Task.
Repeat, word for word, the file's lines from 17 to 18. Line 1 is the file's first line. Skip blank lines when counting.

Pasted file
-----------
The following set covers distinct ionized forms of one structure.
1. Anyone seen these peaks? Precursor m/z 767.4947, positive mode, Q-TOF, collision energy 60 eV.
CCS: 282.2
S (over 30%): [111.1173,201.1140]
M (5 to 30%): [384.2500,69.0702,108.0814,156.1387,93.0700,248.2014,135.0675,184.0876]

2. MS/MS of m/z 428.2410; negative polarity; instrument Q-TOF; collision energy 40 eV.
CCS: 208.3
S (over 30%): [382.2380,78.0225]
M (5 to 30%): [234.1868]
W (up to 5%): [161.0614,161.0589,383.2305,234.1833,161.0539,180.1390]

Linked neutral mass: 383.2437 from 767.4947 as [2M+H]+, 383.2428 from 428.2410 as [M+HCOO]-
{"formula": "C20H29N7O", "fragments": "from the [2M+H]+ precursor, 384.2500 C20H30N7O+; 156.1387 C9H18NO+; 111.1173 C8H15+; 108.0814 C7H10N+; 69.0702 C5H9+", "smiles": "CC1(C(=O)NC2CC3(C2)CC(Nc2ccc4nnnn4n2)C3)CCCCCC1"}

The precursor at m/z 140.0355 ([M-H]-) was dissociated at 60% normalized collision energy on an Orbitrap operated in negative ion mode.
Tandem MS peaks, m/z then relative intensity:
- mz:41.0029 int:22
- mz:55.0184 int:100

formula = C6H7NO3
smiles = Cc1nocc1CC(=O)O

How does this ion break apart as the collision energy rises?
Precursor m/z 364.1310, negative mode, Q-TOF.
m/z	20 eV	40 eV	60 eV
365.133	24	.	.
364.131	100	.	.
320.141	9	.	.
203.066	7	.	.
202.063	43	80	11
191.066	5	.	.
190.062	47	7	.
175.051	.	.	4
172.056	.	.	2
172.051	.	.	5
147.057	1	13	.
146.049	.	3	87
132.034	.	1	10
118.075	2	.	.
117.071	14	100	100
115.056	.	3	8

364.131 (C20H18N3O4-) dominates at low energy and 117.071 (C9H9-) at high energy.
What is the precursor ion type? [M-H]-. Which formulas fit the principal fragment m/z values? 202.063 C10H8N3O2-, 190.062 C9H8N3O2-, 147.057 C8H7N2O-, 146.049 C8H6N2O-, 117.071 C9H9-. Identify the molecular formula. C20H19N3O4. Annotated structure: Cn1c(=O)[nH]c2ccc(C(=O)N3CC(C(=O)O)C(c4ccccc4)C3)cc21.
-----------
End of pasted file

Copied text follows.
formula = C6H7NO3
smiles = Cc1nocc1CC(=O)O